...most people in the West took warfare for granted as an utterly unavoidable part of the social order. Western states fought constantly and devoted most of their disposable resources to this purpose; during the 1700s, no more than six or seven years passed without at least one major European power at war.
The Enlightenment, however, popularized the notion that war was a barbaric relic of mankind's infancy, an anachronism that should soon vanish from the Earth. Human societies, wrote the influential thinkers of the time, followed a common path of historical evolution from savage beginnings toward ever-greater levels of peaceful civilization, politeness and commercial exchange.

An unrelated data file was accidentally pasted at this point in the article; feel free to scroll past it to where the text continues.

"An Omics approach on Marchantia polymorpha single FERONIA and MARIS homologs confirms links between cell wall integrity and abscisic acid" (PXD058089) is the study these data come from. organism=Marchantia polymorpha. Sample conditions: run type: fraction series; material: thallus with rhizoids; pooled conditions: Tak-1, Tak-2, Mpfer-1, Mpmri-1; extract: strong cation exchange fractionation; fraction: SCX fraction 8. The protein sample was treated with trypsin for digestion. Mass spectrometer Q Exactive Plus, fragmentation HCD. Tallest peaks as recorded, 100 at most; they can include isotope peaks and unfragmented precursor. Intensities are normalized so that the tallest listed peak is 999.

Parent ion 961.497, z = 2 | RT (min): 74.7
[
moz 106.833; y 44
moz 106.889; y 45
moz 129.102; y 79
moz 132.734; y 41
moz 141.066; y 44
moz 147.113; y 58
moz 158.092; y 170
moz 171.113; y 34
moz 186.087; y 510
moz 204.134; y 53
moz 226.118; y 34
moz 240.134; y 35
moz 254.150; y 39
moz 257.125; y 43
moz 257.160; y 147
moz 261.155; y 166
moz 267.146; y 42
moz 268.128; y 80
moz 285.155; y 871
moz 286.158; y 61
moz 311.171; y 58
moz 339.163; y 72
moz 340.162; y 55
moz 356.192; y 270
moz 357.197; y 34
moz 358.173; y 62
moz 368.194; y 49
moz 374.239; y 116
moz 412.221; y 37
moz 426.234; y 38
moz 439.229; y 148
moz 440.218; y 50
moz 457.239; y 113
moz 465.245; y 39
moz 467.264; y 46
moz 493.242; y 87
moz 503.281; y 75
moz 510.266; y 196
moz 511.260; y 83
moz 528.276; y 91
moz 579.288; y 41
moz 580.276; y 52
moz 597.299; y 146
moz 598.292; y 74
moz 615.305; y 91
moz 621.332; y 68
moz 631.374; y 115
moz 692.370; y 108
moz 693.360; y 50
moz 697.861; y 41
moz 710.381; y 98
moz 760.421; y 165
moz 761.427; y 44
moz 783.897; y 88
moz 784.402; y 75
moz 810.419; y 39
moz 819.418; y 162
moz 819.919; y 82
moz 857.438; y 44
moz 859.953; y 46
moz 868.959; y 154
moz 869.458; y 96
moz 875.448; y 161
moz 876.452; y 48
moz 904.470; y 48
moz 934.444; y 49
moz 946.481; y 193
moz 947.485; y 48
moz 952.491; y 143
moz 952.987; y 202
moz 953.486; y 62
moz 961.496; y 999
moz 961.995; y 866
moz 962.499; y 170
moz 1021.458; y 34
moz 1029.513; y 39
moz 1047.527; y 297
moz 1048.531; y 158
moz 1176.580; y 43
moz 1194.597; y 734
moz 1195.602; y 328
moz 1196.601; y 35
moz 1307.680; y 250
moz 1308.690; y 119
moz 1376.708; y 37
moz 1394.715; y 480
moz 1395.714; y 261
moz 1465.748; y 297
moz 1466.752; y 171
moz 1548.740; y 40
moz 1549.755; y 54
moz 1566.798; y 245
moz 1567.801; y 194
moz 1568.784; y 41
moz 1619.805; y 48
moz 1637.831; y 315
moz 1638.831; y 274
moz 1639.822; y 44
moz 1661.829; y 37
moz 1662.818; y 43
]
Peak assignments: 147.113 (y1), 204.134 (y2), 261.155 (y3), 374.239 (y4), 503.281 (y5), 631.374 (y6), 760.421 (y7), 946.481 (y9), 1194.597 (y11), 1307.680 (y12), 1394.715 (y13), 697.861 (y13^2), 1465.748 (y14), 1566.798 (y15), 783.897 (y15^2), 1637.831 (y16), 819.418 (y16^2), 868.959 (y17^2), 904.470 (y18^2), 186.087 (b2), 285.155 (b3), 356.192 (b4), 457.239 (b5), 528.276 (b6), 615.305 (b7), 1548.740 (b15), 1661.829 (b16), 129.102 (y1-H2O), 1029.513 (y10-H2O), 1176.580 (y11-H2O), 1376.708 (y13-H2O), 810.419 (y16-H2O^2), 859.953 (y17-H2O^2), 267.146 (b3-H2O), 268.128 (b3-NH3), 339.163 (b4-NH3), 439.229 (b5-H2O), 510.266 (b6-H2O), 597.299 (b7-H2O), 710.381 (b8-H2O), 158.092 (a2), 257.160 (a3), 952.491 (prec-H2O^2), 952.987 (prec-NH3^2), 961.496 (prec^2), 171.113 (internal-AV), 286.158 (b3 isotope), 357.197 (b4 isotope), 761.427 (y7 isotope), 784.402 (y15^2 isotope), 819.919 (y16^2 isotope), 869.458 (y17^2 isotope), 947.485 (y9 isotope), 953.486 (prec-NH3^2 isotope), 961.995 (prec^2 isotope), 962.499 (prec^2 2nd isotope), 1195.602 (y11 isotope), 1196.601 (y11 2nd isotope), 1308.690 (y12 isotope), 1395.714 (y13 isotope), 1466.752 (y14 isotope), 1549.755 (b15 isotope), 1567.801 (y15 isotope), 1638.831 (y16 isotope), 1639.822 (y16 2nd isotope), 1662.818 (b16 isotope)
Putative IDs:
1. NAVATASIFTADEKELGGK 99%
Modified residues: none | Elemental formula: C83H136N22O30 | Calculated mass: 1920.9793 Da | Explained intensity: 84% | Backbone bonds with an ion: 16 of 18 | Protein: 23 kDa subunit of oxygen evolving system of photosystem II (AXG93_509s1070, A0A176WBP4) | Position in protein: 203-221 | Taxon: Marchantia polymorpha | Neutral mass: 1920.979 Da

The unexpected consequence of this change was that those who considered themselves "enlightened," but who still thought they needed to go to war, found it hard to justify war as anything other than an apocalyptic struggle for survival against an irredeemably evil enemy. In such struggles, of course, there could be no reason to practice restraint or to treat the enemy as an honorable opponent.
Ever since, the enlightened dream of perpetual peace and the nightmare of modern total war have been bound closely to each other in the West. Precisely when the Enlightenment hopes glowed most brightly, wars often took on an especially hideous character.
David A. Bell, "Putting 9/11 In Perspective"